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It has been fairly well established that eutrophication from the Mississippi River basin is the largest cause of hypoxia in the Gulf of Mexico. One way to help remedy this problem is to reduce the amount of nutrients draining into the Mississippi River. How to best do this is a question yet to be answered. Farmers are going to have to sacrifice land and crops; but to what extent and how much it will cost is very vague at this point.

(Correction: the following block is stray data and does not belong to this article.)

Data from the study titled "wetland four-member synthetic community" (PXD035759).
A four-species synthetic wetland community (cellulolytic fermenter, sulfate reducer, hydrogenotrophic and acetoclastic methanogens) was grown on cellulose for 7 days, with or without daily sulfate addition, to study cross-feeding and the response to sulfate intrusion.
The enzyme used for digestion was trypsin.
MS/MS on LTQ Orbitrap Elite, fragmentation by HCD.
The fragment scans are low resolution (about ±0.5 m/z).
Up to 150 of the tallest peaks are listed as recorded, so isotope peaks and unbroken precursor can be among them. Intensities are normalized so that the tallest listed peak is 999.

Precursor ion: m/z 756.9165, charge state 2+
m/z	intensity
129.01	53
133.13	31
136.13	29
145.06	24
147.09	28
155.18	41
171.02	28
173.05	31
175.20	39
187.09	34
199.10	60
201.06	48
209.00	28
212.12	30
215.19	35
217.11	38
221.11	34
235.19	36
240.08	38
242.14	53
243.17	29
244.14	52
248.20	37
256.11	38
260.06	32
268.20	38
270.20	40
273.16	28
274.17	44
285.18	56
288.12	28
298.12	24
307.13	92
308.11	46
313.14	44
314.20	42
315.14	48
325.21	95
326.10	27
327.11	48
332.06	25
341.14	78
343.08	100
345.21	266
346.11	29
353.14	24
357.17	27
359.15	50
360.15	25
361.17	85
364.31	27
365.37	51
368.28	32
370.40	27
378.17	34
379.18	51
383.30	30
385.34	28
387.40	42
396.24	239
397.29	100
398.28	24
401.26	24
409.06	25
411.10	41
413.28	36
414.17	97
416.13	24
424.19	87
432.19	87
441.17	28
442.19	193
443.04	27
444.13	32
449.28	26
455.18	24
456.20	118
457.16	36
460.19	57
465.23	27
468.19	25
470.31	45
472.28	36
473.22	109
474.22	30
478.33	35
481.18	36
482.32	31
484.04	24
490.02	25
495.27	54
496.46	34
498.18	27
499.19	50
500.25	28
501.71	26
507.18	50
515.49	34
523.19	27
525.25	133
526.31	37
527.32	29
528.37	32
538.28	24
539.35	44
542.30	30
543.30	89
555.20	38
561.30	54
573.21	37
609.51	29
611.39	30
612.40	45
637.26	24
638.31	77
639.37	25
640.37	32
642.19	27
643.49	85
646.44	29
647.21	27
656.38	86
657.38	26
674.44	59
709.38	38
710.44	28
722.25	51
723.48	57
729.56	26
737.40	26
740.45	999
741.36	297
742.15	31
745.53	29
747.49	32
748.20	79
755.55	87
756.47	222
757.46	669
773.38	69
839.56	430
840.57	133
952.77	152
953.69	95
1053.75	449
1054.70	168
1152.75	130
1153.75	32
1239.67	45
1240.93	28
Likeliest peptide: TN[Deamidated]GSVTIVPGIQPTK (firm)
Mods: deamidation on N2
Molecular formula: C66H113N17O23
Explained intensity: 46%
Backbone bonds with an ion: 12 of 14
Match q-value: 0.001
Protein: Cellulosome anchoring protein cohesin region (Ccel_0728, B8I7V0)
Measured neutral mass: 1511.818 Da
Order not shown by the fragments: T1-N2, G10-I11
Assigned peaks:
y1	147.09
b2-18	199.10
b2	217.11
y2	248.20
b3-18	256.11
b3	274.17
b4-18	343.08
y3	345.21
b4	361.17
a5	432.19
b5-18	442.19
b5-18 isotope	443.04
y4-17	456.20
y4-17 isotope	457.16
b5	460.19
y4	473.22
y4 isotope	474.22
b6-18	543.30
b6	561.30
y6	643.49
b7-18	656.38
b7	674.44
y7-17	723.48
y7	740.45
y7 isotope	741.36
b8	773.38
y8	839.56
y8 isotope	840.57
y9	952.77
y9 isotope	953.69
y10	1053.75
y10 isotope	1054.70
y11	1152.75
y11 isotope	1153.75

A study done by the CENR suggested a 20% reduction in current fertilizer usage on crops in the Midwest. They cited that upwards of 30% would be too costly for the farmers, and that twenty percent was ideal because they could still turn relatively the same amount of profit. Their production would be reduced, but demand for the good and commodity price would increase to make up for that. The farmers argue that on an international market scene that wouldn't be the case. This would be even more expensive for livestock farmers to decrease the amount of manure produced by their animals.One could also block the nutrients through use of wetlands. This comes at the expense of land to the farmers, but financially to the government. The amount of run-off that can realistically be blocked is not significant, and much more costly than simply reducing fertilizer application. "America is still home to the most affordable and abundant food supply worldwide (Putze )." If the agriculture industry has to face a little loss in profit due to restrictions brought on by legislation aimed at curbing the hypoxia problem in the Gulf of Mexico than it should do so. The long term benefits of retaining and regaining biodiversity, and saving a fishing industry soon to be affected by the zone of deoxygenation. Better communication with the farmers of the Missippi River basin and perhaps some form of governmental compensation should also be in order. Action must be taken now as the hypoxic sone continues to increase and scientistics have identified a direct coorelation to eutrophication into the Mississippi River. Cynthia Sarthou, campaign director for the Gulf Restoration Network, sums it up best: "If there was a dead zone 6 to 7000 square miles in the middle of Iowa, people would sit up and take notice. This is a problem that needs to be solved (Yoon, 1998)."